>> You don't have to believe me, that is none of my business.
> True, I don't have to, but I would like to know a little more about 
> HOW you would create an awww:representation - or, which I believe to 
> be synonymous, a representation in  the sense used in Roy's REST 
> thesis - of a hamburger. I will take mine without tomatoes, well done 
> and dressed with mayo and mustard.  So, to check our understanding, 
> this must be a representation, encoded in a byte stream, which stands 
> in the same relation to a hamburger that the html which I get back 
> from, say, the Amazon website stands in to that web page.
> Maybe we should take this offline if it is annoying others, but I 
> actually think it might be quite informative about our various 
> clashing intuitions here.
[I will make this public as if our discussion were desired as Ray has 

To answer your HOW-to question, allow me to use my proposed scheme-less 
URI convention.

Assume that I own the domain name "" and I designated the 
(scheme-less) URI:  "//" to denote the hamburger 
burning on the grill of my backyard on a sunny day. 

In our traditional web jargon, the URI -- "//" 
-- is an absolute URN, hence its semantics is only about denotation.

There are many ways that we can get a representation (in the most 
general philosophical sense) of "//".

We can *see* it, i.e., by turning our head and opening our eyes so light 
rays can bounce off the hamburger into our eyes.  Let's denote this 
particular kind of representation retrieval with a URI scheme -- see, as 


In our web jargon, the above URI is a URL because it is bound with the 
transportation protocol "SEE".  By this URL, we can get back a 
representation, in the form of a bunch of photons delivered to our retina.

Similarly, we can

hear:// (with air pressures as representations 
delivered to our eardrum)
get:// (some heat, pressure, as representations 
delivered to our hand)
eat:// (some fat, carbo, salt, as 
representations shuffled down to our throat)
.... (some document packed in bits as 
representations delivered to our laptop or desktop or your palmtop....)

So, what is the HOW that you want to know?  Is it "how do we see, hear, 
eat, and HTTP"?  Then, take a biology class or in the latter case, read 
the HTTP spec.  But here is the point: we don't need to know how we see 
in order to see (i.e., to perceive the photons) because our body just 
*can*.  By the same token, we don't need to know how the Web delivers an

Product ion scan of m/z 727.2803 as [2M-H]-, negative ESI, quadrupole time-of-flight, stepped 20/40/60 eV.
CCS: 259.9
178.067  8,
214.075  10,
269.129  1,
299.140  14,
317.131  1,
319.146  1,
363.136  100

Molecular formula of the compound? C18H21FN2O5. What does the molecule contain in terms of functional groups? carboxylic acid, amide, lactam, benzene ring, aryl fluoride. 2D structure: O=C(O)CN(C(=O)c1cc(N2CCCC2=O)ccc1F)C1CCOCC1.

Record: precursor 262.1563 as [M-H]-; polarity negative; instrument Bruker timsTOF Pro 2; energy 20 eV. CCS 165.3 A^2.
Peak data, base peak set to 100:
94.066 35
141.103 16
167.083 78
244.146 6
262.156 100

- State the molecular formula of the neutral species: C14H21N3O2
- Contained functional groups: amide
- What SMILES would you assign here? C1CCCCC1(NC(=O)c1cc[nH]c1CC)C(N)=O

awww:representation in order to use the  awww:representation because the 
Web just *can*.

So, I do not think that is the reason for you to ask the know-HOW.  The 
reason that you want to ask the KNOW-how is that you want to feel 
confident in taking the content carried in a representation to be true 
(or false).  This is a valid concern.  But the only way to increase that 
confidence is to gather more information.  There is no other way 
around.  For instance, even if you see the hamburger, don't you still 
need some additional information to make sure what you see is not a 
reflection from a mirror or simply not a mirage?  Does knowing how human 
see helps you any more than not-knowing it? It is the same with 
IR/httpRange-14.  Even if we all complied, don't you still need to know 
if someone gets it right or wrong before committing to your truth?

For instance, if I take "" to denote a 
hamburger.  When you de-reference that URI, you get back a 200.  But 
after reading my awww:representation, you may say "No, you cannot do 
that because ....".  But the real cause is that our interpretation about 
HTTP could be different in the same way that our interpretation about 
hamburger, dog, or IR could be different.  But aren't we taking about a 
hamburger, what the heck does it has anything to do with dog, IR, or HTTP?

The cause of all these mess is either our confusion with messing up 
representation with resource, or, the duality of HTTP-URI as both a name 
and a locator.  If we separate "[http:]//" -- 
the URN -- from "" -- the URL, I don't 
think you will have much concerns.  Do you?


Received on Wednesday, 15 July 2009 16:16:41 UTC